Berryville, Arkansas – IDPA has taken the shooting world by storm – the combination of realistic scenarios and real world equipment is exactly what serious minded competitive shooters want. The question is, is it too real? Does competing in these matches cause mental illness? Chronic depression? Withdrawal from society?
The Feed Ramp has writers that compete in all the shooting sports, we asked our resident IDPA expert Buck Jones to share his experience as he is the most prolific IDPA shooter on the staff. Buck had this to say about his experience with IDPA – “I was irritable, didn’t want to leave the house.” “I’d watch the news in dread – often times seeing an innocent victim involved in a crime that I had trained for in a previous training evolution.” Buck went on to say that “I had to stop – too many matches were causing me to withdraw from my family – my only friend was the family pet – a sheep dog ironically enough.”
The staff was intrigued by this – we felt as though we should experience it for ourselves. Many of us have our own niches, I (Robert), am an avid reloader and benchrest shooter, Rballz is the philosopher of the staff, Nom de Plume enjoys USPSA shooting, and Dick Poplawski can be found behind a precision rifle most weekends. None of us had the experience that Buck had and we wanted to see what he saw. It was with that intent that we all decided to meet up at our local IDPA match and see what’s what. We met at the Big Black Bear family diner this past Sunday morning for breakfast before heading out to FRONTSIGHTS monthly IDPA match.
Our first stage was “Change the tire” – a scenario where our vehicle had broken down on the side of the road and we were attacked while trying to change a tire. The challenge here was that for some reason we couldn’t put down the tire iron and had to shoot the entire stage strong hand only. A worthy test to be sure, and a challenge with targets as far away as five yards. Having dispatched the tire change bandits we moved on to the next stage – this time we were attempting to withdraw money from an ATM and were attacked from behind by ne’er do wells. On the signal we had to turn, then draw and engage three targets in a “Mozambique” fashion. Apparently they shoot their targets with two rounds to the body and one to the head in Mozambique – something that none of us other than Buck were aware of. Our third stage had us defending our home from home invaders. This realistic scenario had us sitting at the kitchen table. On the start signal we were to retrieve our firearm from the cigar box we keep our firearm in and engage the home invaders while retreating to P2. At P2 we had more home invaders to deal with. Upon completing this stage we withdrew from the match – the stress of having to deal with all of these scenarios was starting to get to us in a very real way. The three stages that we didn’t complete were called “Food court fiasco”, “Campfire conflict”, and finally “Disco defense”, a scenario shot in low light that is set in a nightclub.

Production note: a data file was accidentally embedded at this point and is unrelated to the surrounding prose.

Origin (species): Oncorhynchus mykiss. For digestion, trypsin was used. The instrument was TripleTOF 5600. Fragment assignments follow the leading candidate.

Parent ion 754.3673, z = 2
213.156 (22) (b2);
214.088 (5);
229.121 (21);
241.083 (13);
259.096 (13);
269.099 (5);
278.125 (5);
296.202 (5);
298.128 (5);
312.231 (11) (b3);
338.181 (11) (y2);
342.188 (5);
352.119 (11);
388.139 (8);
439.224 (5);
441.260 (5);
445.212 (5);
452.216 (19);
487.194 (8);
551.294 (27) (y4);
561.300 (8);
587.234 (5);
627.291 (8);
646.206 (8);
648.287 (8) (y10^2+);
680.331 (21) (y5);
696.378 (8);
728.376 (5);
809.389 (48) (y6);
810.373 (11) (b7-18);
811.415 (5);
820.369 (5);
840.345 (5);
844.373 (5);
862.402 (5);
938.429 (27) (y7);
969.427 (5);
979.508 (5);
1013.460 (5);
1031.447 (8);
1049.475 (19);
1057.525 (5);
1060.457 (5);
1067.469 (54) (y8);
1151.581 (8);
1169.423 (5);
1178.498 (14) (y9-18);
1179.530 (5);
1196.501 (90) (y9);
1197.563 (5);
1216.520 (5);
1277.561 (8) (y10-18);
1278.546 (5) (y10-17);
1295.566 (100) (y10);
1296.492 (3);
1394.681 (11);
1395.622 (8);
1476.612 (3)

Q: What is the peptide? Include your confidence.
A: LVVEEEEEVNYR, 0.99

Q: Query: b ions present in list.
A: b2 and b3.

He was right
It turns out that Buck was right – prolonged exposure to IDPA can probably (maybe) have a detrimental effect on an individual’s mental state. Just being exposed to those three stages made an impression on the staff – I think it’s safe to say that none of us will ever feel safe changing a tire along the side of the road, withdrawing money from an ATM, or sitting in our kitchen. While we may not feel safe, we WILL be prepared. We’ve trained for the worst and although we hope for the best we will be ready when that gang attempts for steal our space saver spare or those hoods make off with our ATM card. Eating dinner will never be the same. My wife wants to know why I bring a cigar box to the dinner table since I got home from the match – but she doesn’t push the issue when she sees the thousand yard stare in my eyes – eyes that have seen the worst that society has to offer – eyes of experience that are ready for anything.